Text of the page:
The U.S. Chamber of Commerce has turned up the spotlight on U.S. infrastructure needs, proposing a plan to increase funding for highways, water, energy and other projects, and also to find more workers to carry out the work and require federal agencies to speed up project approvals.
The chamber has been a long-time infrastructure advocate, but its new plan, unveiled formally on Jan. 18, includes a particularly bold provision: a 25¢-per gallon increase in the federal gasoline tax, which now stands at 18.4¢.
Chamber CEO Thomas Donohue says the increase could be phased in, at 5¢ a year for five years, or take effect all at one time.
He notes that the increase would amount to a penny for each of the 25 years since the federal motor-fuels levy was last given a boost. “All we’re saying is, ‘Let’s catch up,’” Donohue said at a Jan. 18 press conference
The gas-tax hike is one part of the chamber’s proposal, which Donohue outlined at an infrastructure conference at its Washington, D.C., headquarters.
The plan also sees a role for private-sector financing and recommends expediting federal project reviews, by, for example, limiting the decision-making time for permit decisions to two years.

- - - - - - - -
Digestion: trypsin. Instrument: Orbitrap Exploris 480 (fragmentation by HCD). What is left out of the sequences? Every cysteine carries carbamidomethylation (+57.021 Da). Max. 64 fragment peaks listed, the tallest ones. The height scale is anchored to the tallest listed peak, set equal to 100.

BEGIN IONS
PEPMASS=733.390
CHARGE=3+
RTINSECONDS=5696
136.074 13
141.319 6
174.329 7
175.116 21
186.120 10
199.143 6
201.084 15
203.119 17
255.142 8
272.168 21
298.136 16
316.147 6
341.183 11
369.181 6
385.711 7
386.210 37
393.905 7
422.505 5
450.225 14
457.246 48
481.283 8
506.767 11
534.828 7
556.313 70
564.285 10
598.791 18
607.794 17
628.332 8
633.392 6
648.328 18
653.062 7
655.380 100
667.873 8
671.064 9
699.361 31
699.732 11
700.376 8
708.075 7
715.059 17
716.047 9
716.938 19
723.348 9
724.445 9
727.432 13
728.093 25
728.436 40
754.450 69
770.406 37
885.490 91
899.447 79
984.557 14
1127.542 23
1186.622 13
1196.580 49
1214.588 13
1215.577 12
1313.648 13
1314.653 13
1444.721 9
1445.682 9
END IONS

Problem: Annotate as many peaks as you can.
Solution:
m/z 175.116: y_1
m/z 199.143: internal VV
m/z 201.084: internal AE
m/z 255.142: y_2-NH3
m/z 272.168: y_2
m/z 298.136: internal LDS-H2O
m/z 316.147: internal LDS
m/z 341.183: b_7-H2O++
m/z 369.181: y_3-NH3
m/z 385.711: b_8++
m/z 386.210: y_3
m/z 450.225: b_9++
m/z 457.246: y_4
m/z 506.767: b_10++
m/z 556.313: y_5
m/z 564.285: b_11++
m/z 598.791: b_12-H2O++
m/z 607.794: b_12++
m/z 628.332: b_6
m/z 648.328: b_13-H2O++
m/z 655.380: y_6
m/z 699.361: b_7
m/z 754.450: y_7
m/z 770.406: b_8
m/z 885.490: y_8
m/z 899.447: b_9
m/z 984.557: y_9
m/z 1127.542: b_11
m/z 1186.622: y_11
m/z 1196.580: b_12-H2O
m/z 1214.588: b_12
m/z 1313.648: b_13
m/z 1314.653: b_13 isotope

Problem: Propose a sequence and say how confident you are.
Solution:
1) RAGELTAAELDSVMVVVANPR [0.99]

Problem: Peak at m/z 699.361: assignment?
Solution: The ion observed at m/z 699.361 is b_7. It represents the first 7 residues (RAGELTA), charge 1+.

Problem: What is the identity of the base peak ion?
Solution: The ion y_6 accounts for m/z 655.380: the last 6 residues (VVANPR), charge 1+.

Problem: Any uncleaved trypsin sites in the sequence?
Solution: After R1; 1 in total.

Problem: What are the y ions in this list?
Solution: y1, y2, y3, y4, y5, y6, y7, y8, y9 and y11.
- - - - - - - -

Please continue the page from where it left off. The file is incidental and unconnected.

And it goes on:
In addition, the proposal seeks to increase the construction workforce by such means as strengthened apprenticeship programs and by allowing immigrants to stay in the U.S. who have been shielded from deportations under two federal programs.
The Trump administration has called for an end to one of the programs, Deferred Action for Childhood Arrivals (DACA). Established by the Obama administration, DACA protects rom deportation undocumented immigrants who came to the U.S. as children.
The other program is Temporary Protected Status (TPS), established in 1990, which allows entry to the U.S. for people from specified countries after natural disasters or “an ongoing armed conflict.”
The Trump administration has announced it will end TPS for immigrants from several countries, including Haiti, El Salvador, Honduras and Nicaragua.
Donohue said that nearly 100,000 people covered by DACA and TPS work in the construction industry.
Other industry officials at the conference welcomed the chamber’s plan, including the American Road & Transportation Builders Association, National Stone, Sand and Gravel Association and Association of American Railroads.
Pete Ruane, ARTBA’s CEO, said that any new infrastructure initiative “must include a permanent solution to the Highway Trust Fund.”
He also said that the fuel tax is the “most transparent and effective way” of providing revenue for the fund.
The trust fund has been kept out of a deficit position through revenue infusions over the past decade from the general fund. Without new revenue, the fund faces a “disaster” as soon as two years from now, Ruane said.